Cyberliteracy: Navigating the Internet with Awareness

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Yale University Press, 2003 - Computers - 194 pages
The Internet has changed our social spaces, our political and social realities, our use of language, and the way we communicate, all with breathtaking speed. Almost everyone who deals with the Internet and the new world of cyberspace communication at times feels bewildered, dismayed, or even infuriated. In this clear and helpful book, computer communications scholar Laura J. Gurak takes a close look at the critical issues of online communication and discusses how to become literate in the new mass medium of our era.
In cyberspace, Gurak shows us, literacy means much more than knowing how to read. Cyberliteracy means being able to sort fact from fiction, to detect extremism from reasonable debate, and to identify gender bias, commercialism, imitation, parody, and other aspects of written language that are problematic in online communication. Active reading skills are essential in cyberspace, where hoaxes abound, advertising masquerades as product information, privacy is often compromised, and web pages and e-mail messages distort the truth. Gurak analyzes the new language of the Internet, explaining how to prepare for its discourse and protect oneself from its hazards. This book will appeal to anyone with an interest in the impact of the Internet on the practices of reading and writing and on our culture in general.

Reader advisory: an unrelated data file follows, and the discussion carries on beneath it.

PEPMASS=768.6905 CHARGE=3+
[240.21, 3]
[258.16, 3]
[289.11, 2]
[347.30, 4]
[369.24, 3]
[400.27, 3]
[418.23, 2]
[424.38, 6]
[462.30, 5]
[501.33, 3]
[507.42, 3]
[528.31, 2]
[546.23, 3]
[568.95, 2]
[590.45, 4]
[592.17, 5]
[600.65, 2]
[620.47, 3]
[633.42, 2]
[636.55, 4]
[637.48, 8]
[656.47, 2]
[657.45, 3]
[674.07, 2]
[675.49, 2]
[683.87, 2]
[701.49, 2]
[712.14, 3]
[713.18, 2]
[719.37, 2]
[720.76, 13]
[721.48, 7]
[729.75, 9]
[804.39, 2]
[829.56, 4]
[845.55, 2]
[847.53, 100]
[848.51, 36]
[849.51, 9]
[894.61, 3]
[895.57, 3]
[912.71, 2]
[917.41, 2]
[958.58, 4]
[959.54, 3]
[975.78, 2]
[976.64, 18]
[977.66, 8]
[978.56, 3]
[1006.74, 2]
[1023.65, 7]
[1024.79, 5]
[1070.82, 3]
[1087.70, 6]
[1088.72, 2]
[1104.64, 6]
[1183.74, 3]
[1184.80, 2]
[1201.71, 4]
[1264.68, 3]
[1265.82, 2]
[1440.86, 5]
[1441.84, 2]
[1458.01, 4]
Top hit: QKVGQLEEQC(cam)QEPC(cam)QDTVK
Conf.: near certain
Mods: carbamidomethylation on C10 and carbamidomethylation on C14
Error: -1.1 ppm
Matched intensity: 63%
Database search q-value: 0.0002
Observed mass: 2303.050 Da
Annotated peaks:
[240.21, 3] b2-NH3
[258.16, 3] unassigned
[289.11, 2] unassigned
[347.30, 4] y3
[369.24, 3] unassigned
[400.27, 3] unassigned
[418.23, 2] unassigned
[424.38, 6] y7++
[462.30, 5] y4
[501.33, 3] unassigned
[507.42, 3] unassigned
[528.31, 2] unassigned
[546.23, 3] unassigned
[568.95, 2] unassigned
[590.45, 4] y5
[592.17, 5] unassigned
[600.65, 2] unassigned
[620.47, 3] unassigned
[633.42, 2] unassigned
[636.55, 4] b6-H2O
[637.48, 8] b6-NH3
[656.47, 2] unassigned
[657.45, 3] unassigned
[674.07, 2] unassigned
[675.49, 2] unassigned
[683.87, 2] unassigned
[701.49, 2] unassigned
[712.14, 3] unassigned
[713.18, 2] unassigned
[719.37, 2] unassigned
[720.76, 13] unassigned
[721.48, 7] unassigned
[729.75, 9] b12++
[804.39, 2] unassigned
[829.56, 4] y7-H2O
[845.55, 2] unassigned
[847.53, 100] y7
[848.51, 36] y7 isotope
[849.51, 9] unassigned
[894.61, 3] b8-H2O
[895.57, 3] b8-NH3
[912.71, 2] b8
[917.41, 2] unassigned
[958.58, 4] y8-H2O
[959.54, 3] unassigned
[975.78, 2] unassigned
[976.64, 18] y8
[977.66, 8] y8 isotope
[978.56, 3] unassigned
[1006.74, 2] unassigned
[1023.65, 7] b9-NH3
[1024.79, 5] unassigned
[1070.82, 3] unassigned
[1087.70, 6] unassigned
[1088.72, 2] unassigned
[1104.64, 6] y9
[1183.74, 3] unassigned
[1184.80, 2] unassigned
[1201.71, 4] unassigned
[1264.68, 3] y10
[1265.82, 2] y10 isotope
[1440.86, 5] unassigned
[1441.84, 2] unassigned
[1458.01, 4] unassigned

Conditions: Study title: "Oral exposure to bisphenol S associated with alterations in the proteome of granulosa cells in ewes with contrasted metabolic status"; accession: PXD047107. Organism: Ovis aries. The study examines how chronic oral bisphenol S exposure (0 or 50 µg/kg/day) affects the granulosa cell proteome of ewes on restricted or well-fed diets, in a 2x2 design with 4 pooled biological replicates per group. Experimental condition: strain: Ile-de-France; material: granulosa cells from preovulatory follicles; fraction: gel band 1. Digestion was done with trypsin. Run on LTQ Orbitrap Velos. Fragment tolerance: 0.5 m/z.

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1. Cyberliteracy: Toward a new Internet Consciousness
2. Speed, Reach, Anonymity, Interactivity
3. Techno-Rage: Machines, Anger, and Censorship
4. Gender(s) and virtualities
5. Humour, Hoaxes, and Legends in Cyberspace
6. Privacy and Copyright in Digital Space
7. Shopping at the E-Mall
8. Think globally, eat locally.


Machines Anger and Censorship 17
Humor Hoaxes and Legends in Cyberspace
Shopping at the EMall
Think Globally Eat Locally
A Few Words about Method 6
Sites for Cyberliteracy 75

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About the author (2003)

Laura J. Gurak is associate professor at the University of Minnesota, faculty fellow at the University of Minnesota Law School, and director of the Internet Studies Center.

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